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This Day in Hockey History – March 31

Today in hockey history, a player redefines what it means to be a “rover,” the final playoff game to leave every fan disappointed, a goon sets a record for goons, an impressive streak comes to an end, and arguably the most iconic hockey player of all time is born.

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March 31, 1923 – At 18 years of age, Ottawa’s King Clancy played in all six positions: center, left wing, right wing, left defense, right defense, and even goaltender! He had to suit up in net when their goalie, Clint Benedict, got a penalty; back in the day, goalies actually had to serve for any penalties they took. Oh, and that was in Game 2 of the Finals. Even with a teenager playing in every position, they still managed to beat the Edmonton Eskimos (yup, that was their name) 1-0 to become Stanley Cup Champions!

March 31, 1928 – The legendary Mr. Hockey himself, Gordie Howe, was born in Floral, Saskatchewan. You’ve probably heard everything there is to know about Gordie, especially if you’ve been following this segment, but let me remind you anyway. The eternal superstar, who played almost his entire career with the Detroit Red Wings, holds many NHL records to this day, the most notable of which reflect his longevity and consistency: games played (1,767 regular season; 157 playoff), combined NHL and WHA regular-season AND playoff games (2,421 games of professional hockey), seasons (tied with Chris Chelios at 26), most consecutive 20-goal seasons (22), most consecutive top-five scoring leads (20 seasons in a row!) and being the oldest player to suit up for an NHL game at 52 years and 11 days (no one else has played past 48). To sum up all of those achievements, he’s the only player to play an NHL game in five separate decades (1940s to the 80s)! His achievements are also high in quantity, including four Stanley Cups, six Art Ross Trophies (most points in a season), six Hart Trophies (season MVP), and 23 All-Star appearances! Did I mention he has a hat trick named after him? The Gordie Howe hat trick – a goal, an assist, and a fight in the same game (fun fact: Gordie actually had just two of these)? He’s one of the most notable names in hockey and is an icon of the sport. He’s even a bit of a pop icon…who could ever forget his cameo in The Simpsons as the striking Woodrow?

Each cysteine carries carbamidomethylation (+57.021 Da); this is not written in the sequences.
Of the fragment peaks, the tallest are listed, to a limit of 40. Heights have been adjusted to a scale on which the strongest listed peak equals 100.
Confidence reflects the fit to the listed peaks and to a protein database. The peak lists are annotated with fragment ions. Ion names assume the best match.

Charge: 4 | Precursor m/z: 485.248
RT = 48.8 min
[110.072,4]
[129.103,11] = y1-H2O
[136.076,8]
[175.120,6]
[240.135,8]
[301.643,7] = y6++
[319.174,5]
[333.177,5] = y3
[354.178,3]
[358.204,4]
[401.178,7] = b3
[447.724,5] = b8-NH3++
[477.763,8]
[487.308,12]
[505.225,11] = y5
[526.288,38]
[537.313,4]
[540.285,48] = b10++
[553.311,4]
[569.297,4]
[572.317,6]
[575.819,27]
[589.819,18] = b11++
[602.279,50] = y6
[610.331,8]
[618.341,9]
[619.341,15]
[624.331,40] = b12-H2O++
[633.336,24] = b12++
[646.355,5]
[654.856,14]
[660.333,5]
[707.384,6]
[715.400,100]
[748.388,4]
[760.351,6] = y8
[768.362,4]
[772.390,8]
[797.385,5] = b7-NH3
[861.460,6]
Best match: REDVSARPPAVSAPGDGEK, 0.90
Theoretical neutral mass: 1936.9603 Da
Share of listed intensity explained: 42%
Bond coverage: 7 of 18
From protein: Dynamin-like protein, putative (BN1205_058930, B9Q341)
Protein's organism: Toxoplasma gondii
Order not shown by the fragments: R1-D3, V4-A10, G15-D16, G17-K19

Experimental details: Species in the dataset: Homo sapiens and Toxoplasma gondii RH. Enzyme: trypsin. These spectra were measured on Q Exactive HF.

March 31, 1951 – The final playoff game to end in a tie was played, as Game 2 of a semi-finals series between Boston and Toronto ended 1-1. The game came to a disappointing end after just one overtime period because it was apparently illegal in Toronto to begin another period after midnight (I guess players had a curfew), which makes one wonder why the game started so late.

March 31, 1991 – In a 7-3 Bruins win over the Whalers, Boston’s Chris Nilan set an NHL record with 10 penalties in a single game! In front of the fans from his home town, he had six minors, two majors, a misconduct, and a game misconduct for a total of 42 penalty minutes. Not surprisingly, he’s is second all time in career PIMs 3,043 (plus a whopping 541 in the playoffs) behind Dave “Tiger” Williams, although he actually holds the record for average PIMs per game at 4:42 (688 games played)! That’s pretty might one fight per game.

March 31, 1996 – Grant Fuhr, with the St. Louis Blues, played the last game of his record-setting streak of consecutive appearances in net at 76. He was injured in the game, an 8-1 loss at Detroit, the injury presumably being a broken spirit.


Source: Hockey Hall of Fame

Scott Finger
Scott is the former managing editor at Hooked on Hockey Magazine. He loves hockey, writing, and writing about hockey. He graduated from Roger Williams University in 2011 with a useless degree in Media Communications (concentrating in Journalism). Being a New York Rangers fan (and NY Giants and Mets fan) living in Boston is very uncomfortable for him, and it'll be awkward trying to celebrate a Rangers Cup win in the streets when they inevitably win sometime in the next 100 years. He also likes long walks on the beach.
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